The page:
It’s a tricky thing. Those spaces are so vital because one of the biggest issues is that the language to figure these things out doesn’t really exist in the mainstream conversations that we have. In some ways, that’s because the bulk of the work our language does is implicit. We can say “mother,” or “Black person,” but these identity categories are not self-defining. They become defined by their dominant usage. So “mother” means breastfeeding. Maybe it means heterosexual relationships, more prominently. These are all common associations. And if you want to get away from them, you need a space where you can get different associations to stick. But, the more you do that, the more that looks illegible to everybody else.
Samanani concludes, “The real challenging move is, then, how do you move from within those spaces and turn that back on to structures of power, outside participants? How do you build broader movements from those spaces?
He notes that while there is much talk of diversity these days, the diversity that is the real threat is not about skin color or nationality, but about meaning making.
If you look at the formal system of politics, in the UK before an election, each party will release its manifesto and loads of work and campaigning and horse trading goes into developing that manifesto. But then once that manifesto is together, that’s the platform. Are you Labor or are you not? Do you sign up to that platform, or are you in [a] different party? It’s pretty binary. In the US, something similar happens in a way. It doesn’t matter if you don’t like the candidate; you are a Democrat, you better rally behind. That’s it. And a lot of politics is about trying to find consensus in a way that is about creating similarity. Or at least giving diversity a sort of second order importance to similarity. Yeah, you can disagree in a Democratic Party, but you can’t upset our power, right? You’ve got to get us to the table first.
So what these community organizers are trying to do—with varying success, I’ve got to admit, I don’t want to romanticize it—is actually, “Can we work with people who have very fundamentally different understandings of what the problem is, what the stakes are, why you should care about it, what you’re willing to do about it, and still actually find those elements that can exist in common or be translated without too much noise or static, and organize around that in a way that where we have this really broad coalition.”
Visibility counts for a lot in civil society. Nevertheless, Samanani was surprised when being counted in the Census emerged as a key goal in another community organizing group. Latin Americans aren’t recognized on the British census because they’re considered too small a minority. They’re considered a linguistic group.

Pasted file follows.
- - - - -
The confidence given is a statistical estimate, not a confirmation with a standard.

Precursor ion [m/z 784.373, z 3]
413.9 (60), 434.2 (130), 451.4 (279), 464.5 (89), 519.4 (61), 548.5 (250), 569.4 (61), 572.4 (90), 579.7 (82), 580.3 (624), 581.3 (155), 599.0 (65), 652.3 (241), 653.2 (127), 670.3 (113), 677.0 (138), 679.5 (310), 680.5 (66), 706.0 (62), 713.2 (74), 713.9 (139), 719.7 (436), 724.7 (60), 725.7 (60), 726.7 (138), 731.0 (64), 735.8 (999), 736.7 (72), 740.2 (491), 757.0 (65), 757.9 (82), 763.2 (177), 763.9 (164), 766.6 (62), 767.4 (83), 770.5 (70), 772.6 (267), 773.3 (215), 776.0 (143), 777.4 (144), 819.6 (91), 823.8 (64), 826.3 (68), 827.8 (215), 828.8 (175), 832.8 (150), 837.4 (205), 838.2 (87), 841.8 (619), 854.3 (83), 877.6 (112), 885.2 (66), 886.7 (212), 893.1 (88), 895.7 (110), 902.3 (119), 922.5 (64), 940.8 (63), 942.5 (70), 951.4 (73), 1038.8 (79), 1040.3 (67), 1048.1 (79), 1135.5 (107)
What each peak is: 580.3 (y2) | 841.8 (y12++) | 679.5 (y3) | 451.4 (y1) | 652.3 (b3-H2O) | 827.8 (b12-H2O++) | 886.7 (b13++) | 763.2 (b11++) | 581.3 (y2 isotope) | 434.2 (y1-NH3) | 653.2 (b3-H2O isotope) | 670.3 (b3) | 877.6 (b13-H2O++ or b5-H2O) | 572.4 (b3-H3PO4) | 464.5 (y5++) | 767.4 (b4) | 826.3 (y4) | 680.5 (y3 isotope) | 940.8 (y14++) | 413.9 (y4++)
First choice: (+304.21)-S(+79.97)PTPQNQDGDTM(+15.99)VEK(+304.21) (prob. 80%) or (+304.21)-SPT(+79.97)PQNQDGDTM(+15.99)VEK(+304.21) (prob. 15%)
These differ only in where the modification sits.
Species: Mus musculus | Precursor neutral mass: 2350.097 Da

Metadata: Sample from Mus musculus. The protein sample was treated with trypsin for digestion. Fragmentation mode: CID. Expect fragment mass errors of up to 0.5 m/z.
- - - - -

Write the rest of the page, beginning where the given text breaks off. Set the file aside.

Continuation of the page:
The Latin American community in London is led by “really sharp, predominantly female leaders who’ve coalesced around the issue of census recognition,” he says. “All these women who do very different forms of community work—and actually their political priorities are kind of otherwise all over the map—coalesce very ferociously around the idea that ‘we need to be counted, we need to be recognized.’”
The group got pushback from the community organizer, who did not think the group could build popular support for such a campaign. But these leaders were saying they couldn’t work on any other issues if they didn’t know their community. The migrant organizations that organize these communities only account for Latin Americans as a plural coalition, never on their own terms.
Samanani says, “These Latin American organizations are considered too niche. The community is not seen as a significant group and it gets sidelined. So there’s this really fraught but interesting thing about who gets to be legible and recognized.”
Political scientist James C. Scott wrote extensively about legibility as a source of state power, but he wrote about it from the perspective of the state. State power relied on its ability to “make the human and physical landscape legible.” These practices were elaborated during colonialism. “In the case of colonial rule, when the conquerors speak an entirely different language, the unintelligibility of the vernacular landscape is a nearly insurmountable obstacle to effective rule. Renaming much of the landscape therefore is an essential step of imperial rule.” For Scott, political struggle showed up as “the conquest of illegibility,” on the other end of which were the governed who sought to remain illegible.
But, Samanani finds that not all legibility is bad. He explains,
I think anthropologists get romantic about this stuff. They think, okay, well, so often in history, you know, minority groups and excluded groups have had forms of legibility sort of imposed upon them as ways of governing and controlling. And therefore, all forms of legibility must be bad. Whereas actually, you look at a lot of these community organizations and people who sort of get left out of systems, and it’s both because they don’t have spaces beyond those dominant forms of legibility to define things for themselves, and because they can’t create their own forms of legibility and win recognition from people beyond those groups. People want a seat at the table and they want a slice of the money.
And, Samanani warns, “This is tricky. We see this language around self-determination in the European radical right as well. They’ve picked up on this kind of weird, twisted version of multiculturalism that goes like, ‘We’re actually not racist. We think all cultures are equal. They’re rich. They just don’t line up with one another. So we’ve got to keep them separated.’”
Legibility is hard work that requires both the internal work of imagining/reimagining and the external work of relatively easy translation. Groups that are good at this stand a greater chance of success. The next phase of social change may even require it.